Organization of American States Summits of the Americas
     
Follow-up and Implementation: Mandates
 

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ENVIRONMENT: Water Resources
MANDATES

  1. To promote the implementation of public policies, practices, and technologies to strengthen national capacities for proper integrated management of water resources. Thus, we reaffirm our commitment to the declaration “Water to Feed the Land,” adopted by the Ministers of Agriculture of the Americas in 2013. (Environment, Initiatives VII Summit of the Americas, Panama City, 2015).

  • II.4. Water Resources and Coastal Areas
    Recognizing that the primary challenges to the attainment of sustainable development in this area include:

    • Assurance and improvement of the conservation, sustainable management and utilization of water resources, including the development of integrated programs and institutional capacity;
    • Prevention of the contamination of water resources and assurance that drinking water supplies are safe and adequate;
    • Promotion of cooperation among countries at bilateral, subregional, regional, and hemispheric levels on water resources issues;
    • Promotion of user participation in the decision-making process on water resources management;
    • Conservation and utilization, in a sustainable manner, of inland, coastal, and marine water resources, including wetlands, in the region;
    • Promotion of the integrated management and sustainable development of the marine environment and coastal areas; and
    • Prevention and control of environmental degradation caused by pollution and the unsustainable use of inland, coastal, and marine water resources that threaten human health and the economic viability and environmental integrity of these resources,
    Taking into consideration the social, economic, and environmental value of inland, coastal, and marine water resources, the Governments will carry out the following initiatives (Plan of Action Santa Cruz de la Sierra, 1996).

  • Initiative 48. Implement, in accordance with national laws and practice, integrated water resources management actions using watersheds and river basins as planning units whenever possible. These actions should include surface water and groundwater assessments and the preparation of strategic plans for water resource management, as well as the use of water utility revenues under local control, where appropriate, to fund watershed protection and the work of river basin authorities. (Plan of Action Santa Cruz de la Sierra, 1996).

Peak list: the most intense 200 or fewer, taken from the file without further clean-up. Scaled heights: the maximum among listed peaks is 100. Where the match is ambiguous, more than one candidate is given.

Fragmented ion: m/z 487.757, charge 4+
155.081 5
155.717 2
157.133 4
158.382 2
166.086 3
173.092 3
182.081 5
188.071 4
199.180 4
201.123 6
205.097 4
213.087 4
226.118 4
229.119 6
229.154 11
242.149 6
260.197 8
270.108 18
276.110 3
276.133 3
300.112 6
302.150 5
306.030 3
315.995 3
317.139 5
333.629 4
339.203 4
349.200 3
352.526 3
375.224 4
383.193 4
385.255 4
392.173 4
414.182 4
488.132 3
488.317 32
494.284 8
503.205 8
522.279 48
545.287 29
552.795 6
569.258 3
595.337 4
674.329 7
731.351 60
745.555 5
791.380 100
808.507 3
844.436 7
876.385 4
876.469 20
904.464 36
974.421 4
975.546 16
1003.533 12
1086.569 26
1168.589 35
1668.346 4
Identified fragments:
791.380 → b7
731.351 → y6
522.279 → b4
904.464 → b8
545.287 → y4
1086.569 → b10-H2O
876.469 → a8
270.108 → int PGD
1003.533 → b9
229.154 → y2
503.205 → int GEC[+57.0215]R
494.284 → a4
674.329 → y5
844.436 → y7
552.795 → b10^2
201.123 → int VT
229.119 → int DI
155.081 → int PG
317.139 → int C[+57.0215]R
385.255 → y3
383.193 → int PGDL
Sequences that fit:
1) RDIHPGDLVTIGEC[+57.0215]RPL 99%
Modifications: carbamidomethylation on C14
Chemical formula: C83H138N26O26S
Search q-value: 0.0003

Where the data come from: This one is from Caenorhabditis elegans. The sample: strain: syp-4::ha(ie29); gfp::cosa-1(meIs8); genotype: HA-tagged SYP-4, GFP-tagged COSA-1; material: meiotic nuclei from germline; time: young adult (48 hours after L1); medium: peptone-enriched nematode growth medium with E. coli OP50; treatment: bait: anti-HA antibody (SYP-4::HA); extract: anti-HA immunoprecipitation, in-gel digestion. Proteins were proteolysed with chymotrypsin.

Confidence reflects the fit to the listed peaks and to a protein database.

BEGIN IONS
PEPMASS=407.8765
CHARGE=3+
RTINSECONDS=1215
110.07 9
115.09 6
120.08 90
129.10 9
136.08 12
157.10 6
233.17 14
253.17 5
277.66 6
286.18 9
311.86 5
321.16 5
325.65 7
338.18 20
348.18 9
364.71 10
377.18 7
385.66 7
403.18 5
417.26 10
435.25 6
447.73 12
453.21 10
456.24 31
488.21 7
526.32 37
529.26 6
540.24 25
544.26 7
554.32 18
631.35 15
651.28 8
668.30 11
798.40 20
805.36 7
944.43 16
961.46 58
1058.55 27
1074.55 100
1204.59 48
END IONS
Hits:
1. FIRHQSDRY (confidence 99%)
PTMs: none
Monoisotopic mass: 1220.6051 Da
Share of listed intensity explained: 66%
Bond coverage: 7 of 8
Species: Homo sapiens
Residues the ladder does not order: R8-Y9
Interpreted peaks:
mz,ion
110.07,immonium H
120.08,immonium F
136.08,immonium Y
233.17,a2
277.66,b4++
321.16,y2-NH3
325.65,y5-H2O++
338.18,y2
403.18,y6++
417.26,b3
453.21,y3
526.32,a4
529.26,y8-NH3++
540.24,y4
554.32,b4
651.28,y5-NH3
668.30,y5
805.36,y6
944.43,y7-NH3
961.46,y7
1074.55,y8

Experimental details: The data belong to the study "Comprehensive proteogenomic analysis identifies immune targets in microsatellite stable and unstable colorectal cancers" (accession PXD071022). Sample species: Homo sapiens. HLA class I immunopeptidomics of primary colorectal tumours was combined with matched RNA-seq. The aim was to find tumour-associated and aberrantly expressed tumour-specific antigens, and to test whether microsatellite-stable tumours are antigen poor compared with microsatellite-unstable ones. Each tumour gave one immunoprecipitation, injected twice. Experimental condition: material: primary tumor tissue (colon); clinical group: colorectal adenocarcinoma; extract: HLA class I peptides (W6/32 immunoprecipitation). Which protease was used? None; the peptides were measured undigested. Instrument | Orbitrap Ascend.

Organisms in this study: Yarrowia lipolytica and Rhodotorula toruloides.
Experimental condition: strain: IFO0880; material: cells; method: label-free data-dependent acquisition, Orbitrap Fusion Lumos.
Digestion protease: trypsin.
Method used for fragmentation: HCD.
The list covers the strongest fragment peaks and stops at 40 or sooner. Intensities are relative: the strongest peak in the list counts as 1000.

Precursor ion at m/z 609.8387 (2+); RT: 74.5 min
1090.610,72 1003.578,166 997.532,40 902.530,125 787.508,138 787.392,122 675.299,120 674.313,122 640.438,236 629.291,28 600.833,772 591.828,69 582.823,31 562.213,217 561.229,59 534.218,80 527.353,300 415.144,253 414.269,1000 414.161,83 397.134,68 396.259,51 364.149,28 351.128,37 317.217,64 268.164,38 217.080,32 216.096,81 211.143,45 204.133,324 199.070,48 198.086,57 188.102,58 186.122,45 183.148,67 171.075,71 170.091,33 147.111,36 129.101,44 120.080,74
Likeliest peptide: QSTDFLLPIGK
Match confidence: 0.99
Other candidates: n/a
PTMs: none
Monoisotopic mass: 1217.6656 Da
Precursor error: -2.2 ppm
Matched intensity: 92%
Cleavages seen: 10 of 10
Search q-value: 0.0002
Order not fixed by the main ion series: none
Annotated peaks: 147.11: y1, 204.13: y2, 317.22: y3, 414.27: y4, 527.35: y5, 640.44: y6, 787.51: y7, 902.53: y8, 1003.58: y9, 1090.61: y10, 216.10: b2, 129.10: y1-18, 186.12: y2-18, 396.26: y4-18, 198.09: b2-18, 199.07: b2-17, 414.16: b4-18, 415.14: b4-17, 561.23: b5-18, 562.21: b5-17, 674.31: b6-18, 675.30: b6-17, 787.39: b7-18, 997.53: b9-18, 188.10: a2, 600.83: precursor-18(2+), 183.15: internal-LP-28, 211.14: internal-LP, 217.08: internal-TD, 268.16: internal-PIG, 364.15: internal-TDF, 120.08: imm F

• Initiative 49. Develop, strengthen, implement, and coordinate at the national or local level, as appropriate, water resources policies, laws, and regulations to ensure the protection and conservation of water resources. (Plan of Action Santa Cruz de la Sierra, 1996).

  • Initiative 50. Promote hemispheric cooperation at all levels, including through the use of existing transboundary agreements and initiatives, in the conservation, management, and sustainable use of water resources and biological diversity. This would include the exchange of information and experiences on issues related to inland watersheds, river basins, and sub-basins. (Plan of Action Santa Cruz de la Sierra, 1996).

  • Initiative 53. Promote public participation in the planning and decision-making process related to water resources. Public participation could be enhanced through education and awareness programs in schools and local communities. Where appropriate, establish public-private partnerships to promote programs that encourage compliance with laws and the adoption of mitigation measures to address water resources issues. (Plan of Action Santa Cruz de la Sierra, 1996).

  • Initiative 54. Develop and strengthen at the national and regional levels, as appropriate, research and monitoring capabilities pertaining to the conservation of inland, coastal, and marine water resources , especially in relation to environmental health parameters, including sanitary water quality criteria and the health status of coral reefs, mangroves, and sea grass beds. In this regard, consideration should be given to the work being done in the region, which should be continued. Data collected will be incorporated into a study that will document the current state of health of the coastal and marine environment; establish benchmark indicators for assessing the effectiveness of national, regional, and international instruments and initiatives; and identify and categorize land and marine-based sources of pollution. (Plan of Action Santa Cruz de la Sierra, 1996).

 

 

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